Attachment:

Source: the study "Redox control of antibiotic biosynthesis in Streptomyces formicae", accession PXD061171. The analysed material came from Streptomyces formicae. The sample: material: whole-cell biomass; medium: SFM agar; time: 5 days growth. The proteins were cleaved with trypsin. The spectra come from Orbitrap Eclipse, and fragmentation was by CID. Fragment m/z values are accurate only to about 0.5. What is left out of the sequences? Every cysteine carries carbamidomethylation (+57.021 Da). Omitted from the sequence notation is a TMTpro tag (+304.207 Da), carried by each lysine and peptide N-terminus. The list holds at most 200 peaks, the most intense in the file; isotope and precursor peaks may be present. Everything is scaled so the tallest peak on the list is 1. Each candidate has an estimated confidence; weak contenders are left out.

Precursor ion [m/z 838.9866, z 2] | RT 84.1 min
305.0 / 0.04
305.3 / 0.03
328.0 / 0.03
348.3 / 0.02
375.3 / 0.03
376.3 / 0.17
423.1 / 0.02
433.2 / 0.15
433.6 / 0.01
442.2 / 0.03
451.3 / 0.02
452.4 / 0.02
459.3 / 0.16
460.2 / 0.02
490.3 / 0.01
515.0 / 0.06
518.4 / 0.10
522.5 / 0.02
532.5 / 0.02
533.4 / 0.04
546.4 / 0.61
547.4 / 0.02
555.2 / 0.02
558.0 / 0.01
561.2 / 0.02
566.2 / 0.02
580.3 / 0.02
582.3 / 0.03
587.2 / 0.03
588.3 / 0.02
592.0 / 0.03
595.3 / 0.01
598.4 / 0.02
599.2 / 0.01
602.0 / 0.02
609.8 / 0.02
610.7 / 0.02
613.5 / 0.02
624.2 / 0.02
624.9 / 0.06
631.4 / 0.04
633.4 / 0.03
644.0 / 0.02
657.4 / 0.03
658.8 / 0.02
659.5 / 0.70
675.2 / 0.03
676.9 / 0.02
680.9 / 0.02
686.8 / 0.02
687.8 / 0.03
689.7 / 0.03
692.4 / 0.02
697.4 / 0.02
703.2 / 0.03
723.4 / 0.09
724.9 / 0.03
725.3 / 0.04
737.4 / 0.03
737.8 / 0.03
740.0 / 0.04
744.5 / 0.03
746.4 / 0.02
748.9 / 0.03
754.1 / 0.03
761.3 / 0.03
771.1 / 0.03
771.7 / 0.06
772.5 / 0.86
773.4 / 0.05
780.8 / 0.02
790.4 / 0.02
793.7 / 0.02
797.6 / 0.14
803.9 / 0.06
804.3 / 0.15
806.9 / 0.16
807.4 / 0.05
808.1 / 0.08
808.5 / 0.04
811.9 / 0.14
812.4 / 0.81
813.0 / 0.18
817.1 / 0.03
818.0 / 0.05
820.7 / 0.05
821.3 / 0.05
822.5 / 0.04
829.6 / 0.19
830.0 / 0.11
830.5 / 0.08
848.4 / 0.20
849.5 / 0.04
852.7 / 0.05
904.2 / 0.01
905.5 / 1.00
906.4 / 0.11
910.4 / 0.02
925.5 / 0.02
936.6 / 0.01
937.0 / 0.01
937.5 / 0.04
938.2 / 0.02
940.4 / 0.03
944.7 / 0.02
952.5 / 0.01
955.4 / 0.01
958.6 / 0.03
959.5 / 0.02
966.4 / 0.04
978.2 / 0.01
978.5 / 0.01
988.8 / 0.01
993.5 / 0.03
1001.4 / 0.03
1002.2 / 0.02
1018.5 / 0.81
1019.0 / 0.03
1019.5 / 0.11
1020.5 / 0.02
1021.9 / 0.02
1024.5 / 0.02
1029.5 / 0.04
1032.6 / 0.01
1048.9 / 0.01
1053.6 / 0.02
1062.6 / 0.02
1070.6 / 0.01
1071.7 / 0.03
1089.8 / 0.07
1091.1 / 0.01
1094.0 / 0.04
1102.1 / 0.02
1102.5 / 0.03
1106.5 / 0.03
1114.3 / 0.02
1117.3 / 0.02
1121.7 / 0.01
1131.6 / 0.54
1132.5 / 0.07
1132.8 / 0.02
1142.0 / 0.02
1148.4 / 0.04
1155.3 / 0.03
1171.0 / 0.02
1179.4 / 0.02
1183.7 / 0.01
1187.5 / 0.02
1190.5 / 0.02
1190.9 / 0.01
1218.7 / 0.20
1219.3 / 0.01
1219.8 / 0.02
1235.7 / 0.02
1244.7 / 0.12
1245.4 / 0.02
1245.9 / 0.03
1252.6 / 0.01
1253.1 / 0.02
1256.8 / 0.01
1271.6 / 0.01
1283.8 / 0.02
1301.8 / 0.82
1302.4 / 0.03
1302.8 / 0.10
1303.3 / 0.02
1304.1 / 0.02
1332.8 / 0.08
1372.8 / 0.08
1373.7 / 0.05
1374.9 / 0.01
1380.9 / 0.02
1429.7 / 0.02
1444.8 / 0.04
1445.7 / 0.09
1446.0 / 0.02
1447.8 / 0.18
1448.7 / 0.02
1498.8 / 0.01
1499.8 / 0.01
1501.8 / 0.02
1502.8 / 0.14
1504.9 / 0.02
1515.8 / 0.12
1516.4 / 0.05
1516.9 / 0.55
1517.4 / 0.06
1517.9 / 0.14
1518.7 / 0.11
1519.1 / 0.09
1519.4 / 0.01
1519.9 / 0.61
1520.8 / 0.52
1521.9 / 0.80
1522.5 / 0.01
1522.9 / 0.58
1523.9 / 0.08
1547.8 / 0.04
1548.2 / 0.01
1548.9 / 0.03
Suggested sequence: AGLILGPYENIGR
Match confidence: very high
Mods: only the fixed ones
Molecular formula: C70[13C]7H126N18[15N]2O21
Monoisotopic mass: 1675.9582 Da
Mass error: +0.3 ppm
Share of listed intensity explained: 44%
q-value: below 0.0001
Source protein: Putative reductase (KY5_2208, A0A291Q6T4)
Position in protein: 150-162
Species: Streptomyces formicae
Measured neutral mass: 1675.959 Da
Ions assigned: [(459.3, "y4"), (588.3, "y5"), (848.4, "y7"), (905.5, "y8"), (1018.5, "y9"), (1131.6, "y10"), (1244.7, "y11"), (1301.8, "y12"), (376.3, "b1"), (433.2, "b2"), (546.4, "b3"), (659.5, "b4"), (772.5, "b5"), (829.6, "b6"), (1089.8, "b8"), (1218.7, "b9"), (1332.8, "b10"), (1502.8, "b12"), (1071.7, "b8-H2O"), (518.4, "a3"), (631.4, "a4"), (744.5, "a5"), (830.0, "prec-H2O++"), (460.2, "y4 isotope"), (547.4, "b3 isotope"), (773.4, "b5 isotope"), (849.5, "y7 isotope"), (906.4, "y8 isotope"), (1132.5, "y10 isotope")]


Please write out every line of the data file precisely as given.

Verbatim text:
Source: the study "Redox control of antibiotic biosynthesis in Streptomyces formicae", accession PXD061171. The analysed material came from Streptomyces formicae. The sample: material: whole-cell biomass; medium: SFM agar; time: 5 days growth. The proteins were cleaved with trypsin. The spectra come from Orbitrap Eclipse, and fragmentation was by CID. Fragment m/z values are accurate only to about 0.5. What is left out of the sequences? Every cysteine carries carbamidomethylation (+57.021 Da). Omitted from the sequence notation is a TMTpro tag (+304.207 Da), carried by each lysine and peptide N-terminus. The list holds at most 200 peaks, the most intense in the file; isotope and precursor peaks may be present. Everything is scaled so the tallest peak on the list is 1. Each candidate has an estimated confidence; weak contenders are left out.

Precursor ion [m/z 838.9866, z 2] | RT 84.1 min
305.0 / 0.04
305.3 / 0.03
328.0 / 0.03
348.3 / 0.02
375.3 / 0.03
376.3 / 0.17
423.1 / 0.02
433.2 / 0.15
433.6 / 0.01
442.2 / 0.03
451.3 / 0.02
452.4 / 0.02
459.3 / 0.16
460.2 / 0.02
490.3 / 0.01
515.0 / 0.06
518.4 / 0.10
522.5 / 0.02
532.5 / 0.02
533.4 / 0.04
546.4 / 0.61
547.4 / 0.02
555.2 / 0.02
558.0 / 0.01
561.2 / 0.02
566.2 / 0.02
580.3 / 0.02
582.3 / 0.03
587.2 / 0.03
588.3 / 0.02
592.0 / 0.03
595.3 / 0.01
598.4 / 0.02
599.2 / 0.01
602.0 / 0.02
609.8 / 0.02
610.7 / 0.02
613.5 / 0.02
624.2 / 0.02
624.9 / 0.06
631.4 / 0.04
633.4 / 0.03
644.0 / 0.02
657.4 / 0.03
658.8 / 0.02
659.5 / 0.70
675.2 / 0.03
676.9 / 0.02
680.9 / 0.02
686.8 / 0.02
687.8 / 0.03
689.7 / 0.03
692.4 / 0.02
697.4 / 0.02
703.2 / 0.03
723.4 / 0.09
724.9 / 0.03
725.3 / 0.04
737.4 / 0.03
737.8 / 0.03
740.0 / 0.04
744.5 / 0.03
746.4 / 0.02
748.9 / 0.03
754.1 / 0.03
761.3 / 0.03
771.1 / 0.03
771.7 / 0.06
772.5 / 0.86
773.4 / 0.05
780.8 / 0.02
790.4 / 0.02
793.7 / 0.02
797.6 / 0.14
803.9 / 0.06
804.3 / 0.15
806.9 / 0.16
807.4 / 0.05
808.1 / 0.08
808.5 / 0.04
811.9 / 0.14
812.4 / 0.81
813.0 / 0.18
817.1 / 0.03
818.0 / 0.05
820.7 / 0.05
821.3 / 0.05
822.5 / 0.04
829.6 / 0.19
830.0 / 0.11
830.5 / 0.08
848.4 / 0.20
849.5 / 0.04
852.7 / 0.05
904.2 / 0.01
905.5 / 1.00
906.4 / 0.11
910.4 / 0.02
925.5 / 0.02
936.6 / 0.01
937.0 / 0.01
937.5 / 0.04
938.2 / 0.02
940.4 / 0.03
944.7 / 0.02
952.5 / 0.01
955.4 / 0.01
958.6 / 0.03
959.5 / 0.02
966.4 / 0.04
978.2 / 0.01
978.5 / 0.01
988.8 / 0.01
993.5 / 0.03
1001.4 / 0.03
1002.2 / 0.02
1018.5 / 0.81
1019.0 / 0.03
1019.5 / 0.11
1020.5 / 0.02
1021.9 / 0.02
1024.5 / 0.02
1029.5 / 0.04
1032.6 / 0.01
1048.9 / 0.01
1053.6 / 0.02
1062.6 / 0.02
1070.6 / 0.01
1071.7 / 0.03
1089.8 / 0.07
1091.1 / 0.01
1094.0 / 0.04
1102.1 / 0.02
1102.5 / 0.03
1106.5 / 0.03
1114.3 / 0.02
1117.3 / 0.02
1121.7 / 0.01
1131.6 / 0.54
1132.5 / 0.07
1132.8 / 0.02
1142.0 / 0.02
1148.4 / 0.04
1155.3 / 0.03
1171.0 / 0.02
1179.4 / 0.02
1183.7 / 0.01
1187.5 / 0.02
1190.5 / 0.02
1190.9 / 0.01
1218.7 / 0.20
1219.3 / 0.01
1219.8 / 0.02
1235.7 / 0.02
1244.7 / 0.12
1245.4 / 0.02
1245.9 / 0.03
1252.6 / 0.01
1253.1 / 0.02
1256.8 / 0.01
1271.6 / 0.01
1283.8 / 0.02
1301.8 / 0.82
1302.4 / 0.03
1302.8 / 0.10
1303.3 / 0.02
1304.1 / 0.02
1332.8 / 0.08
1372.8 / 0.08
1373.7 / 0.05
1374.9 / 0.01
1380.9 / 0.02
1429.7 / 0.02
1444.8 / 0.04
1445.7 / 0.09
1446.0 / 0.02
1447.8 / 0.18
1448.7 / 0.02
1498.8 / 0.01
1499.8 / 0.01
1501.8 / 0.02
1502.8 / 0.14
1504.9 / 0.02
1515.8 / 0.12
1516.4 / 0.05
1516.9 / 0.55
1517.4 / 0.06
1517.9 / 0.14
1518.7 / 0.11
1519.1 / 0.09
1519.4 / 0.01
1519.9 / 0.61
1520.8 / 0.52
1521.9 / 0.80
1522.5 / 0.01
1522.9 / 0.58
1523.9 / 0.08
1547.8 / 0.04
1548.2 / 0.01
1548.9 / 0.03
Suggested sequence: AGLILGPYENIGR
Match confidence: very high
Mods: only the fixed ones
Molecular formula: C70[13C]7H126N18[15N]2O21
Monoisotopic mass: 1675.9582 Da
Mass error: +0.3 ppm
Share of listed intensity explained: 44%
q-value: below 0.0001
Source protein: Putative reductase (KY5_2208, A0A291Q6T4)
Position in protein: 150-162
Species: Streptomyces formicae
Measured neutral mass: 1675.959 Da
Ions assigned: [(459.3, "y4"), (588.3, "y5"), (848.4, "y7"), (905.5, "y8"), (1018.5, "y9"), (1131.6, "y10"), (1244.7, "y11"), (1301.8, "y12"), (376.3, "b1"), (433.2, "b2"), (546.4, "b3"), (659.5, "b4"), (772.5, "b5"), (829.6, "b6"), (1089.8, "b8"), (1218.7, "b9"), (1332.8, "b10"), (1502.8, "b12"), (1071.7, "b8-H2O"), (518.4, "a3"), (631.4, "a4"), (744.5, "a5"), (830.0, "prec-H2O++"), (460.2, "y4 isotope"), (547.4, "b3 isotope"), (773.4, "b5 isotope"), (849.5, "y7 isotope"), (906.4, "y8 isotope"), (1132.5, "y10 isotope")]